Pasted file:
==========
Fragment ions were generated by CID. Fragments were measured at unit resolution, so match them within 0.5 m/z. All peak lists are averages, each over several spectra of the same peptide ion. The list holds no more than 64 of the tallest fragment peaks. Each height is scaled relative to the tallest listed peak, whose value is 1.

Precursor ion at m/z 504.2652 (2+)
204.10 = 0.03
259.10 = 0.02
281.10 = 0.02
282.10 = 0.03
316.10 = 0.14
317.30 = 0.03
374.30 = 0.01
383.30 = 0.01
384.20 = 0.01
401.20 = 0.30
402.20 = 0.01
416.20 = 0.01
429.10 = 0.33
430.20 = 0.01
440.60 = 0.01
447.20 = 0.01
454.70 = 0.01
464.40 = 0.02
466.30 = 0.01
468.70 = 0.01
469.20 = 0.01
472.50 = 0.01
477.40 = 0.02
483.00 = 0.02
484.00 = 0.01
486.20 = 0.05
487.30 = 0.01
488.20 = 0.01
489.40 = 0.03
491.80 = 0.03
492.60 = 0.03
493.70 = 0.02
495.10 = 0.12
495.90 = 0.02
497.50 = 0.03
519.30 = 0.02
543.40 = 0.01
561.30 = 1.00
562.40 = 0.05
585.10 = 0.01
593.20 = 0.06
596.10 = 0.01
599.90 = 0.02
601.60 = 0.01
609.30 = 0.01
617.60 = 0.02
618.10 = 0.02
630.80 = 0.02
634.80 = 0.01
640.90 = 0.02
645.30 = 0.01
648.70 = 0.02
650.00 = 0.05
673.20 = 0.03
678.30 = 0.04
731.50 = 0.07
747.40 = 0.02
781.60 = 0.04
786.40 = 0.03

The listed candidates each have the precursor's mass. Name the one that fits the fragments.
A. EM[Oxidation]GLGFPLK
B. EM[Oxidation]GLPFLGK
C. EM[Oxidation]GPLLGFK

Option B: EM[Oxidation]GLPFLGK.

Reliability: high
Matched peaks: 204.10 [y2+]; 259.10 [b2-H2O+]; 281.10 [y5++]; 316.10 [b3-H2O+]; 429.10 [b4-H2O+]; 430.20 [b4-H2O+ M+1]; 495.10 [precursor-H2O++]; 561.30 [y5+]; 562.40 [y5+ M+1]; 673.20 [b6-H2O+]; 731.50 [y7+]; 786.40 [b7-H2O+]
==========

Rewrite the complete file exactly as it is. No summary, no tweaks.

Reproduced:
Fragment ions were generated by CID. Fragments were measured at unit resolution, so match them within 0.5 m/z. All peak lists are averages, each over several spectra of the same peptide ion. The list holds no more than 64 of the tallest fragment peaks. Each height is scaled relative to the tallest listed peak, whose value is 1.

Precursor ion at m/z 504.2652 (2+)
204.10 = 0.03
259.10 = 0.02
281.10 = 0.02
282.10 = 0.03
316.10 = 0.14
317.30 = 0.03
374.30 = 0.01
383.30 = 0.01
384.20 = 0.01
401.20 = 0.30
402.20 = 0.01
416.20 = 0.01
429.10 = 0.33
430.20 = 0.01
440.60 = 0.01
447.20 = 0.01
454.70 = 0.01
464.40 = 0.02
466.30 = 0.01
468.70 = 0.01
469.20 = 0.01
472.50 = 0.01
477.40 = 0.02
483.00 = 0.02
484.00 = 0.01
486.20 = 0.05
487.30 = 0.01
488.20 = 0.01
489.40 = 0.03
491.80 = 0.03
492.60 = 0.03
493.70 = 0.02
495.10 = 0.12
495.90 = 0.02
497.50 = 0.03
519.30 = 0.02
543.40 = 0.01
561.30 = 1.00
562.40 = 0.05
585.10 = 0.01
593.20 = 0.06
596.10 = 0.01
599.90 = 0.02
601.60 = 0.01
609.30 = 0.01
617.60 = 0.02
618.10 = 0.02
630.80 = 0.02
634.80 = 0.01
640.90 = 0.02
645.30 = 0.01
648.70 = 0.02
650.00 = 0.05
673.20 = 0.03
678.30 = 0.04
731.50 = 0.07
747.40 = 0.02
781.60 = 0.04
786.40 = 0.03

The listed candidates each have the precursor's mass. Name the one that fits the fragments.
A. EM[Oxidation]GLGFPLK
B. EM[Oxidation]GLPFLGK
C. EM[Oxidation]GPLLGFK

Option B: EM[Oxidation]GLPFLGK.

Reliability: high
Matched peaks: 204.10 [y2+]; 259.10 [b2-H2O+]; 281.10 [y5++]; 316.10 [b3-H2O+]; 429.10 [b4-H2O+]; 430.20 [b4-H2O+ M+1]; 495.10 [precursor-H2O++]; 561.30 [y5+]; 562.40 [y5+ M+1]; 673.20 [b6-H2O+]; 731.50 [y7+]; 786.40 [b7-H2O+]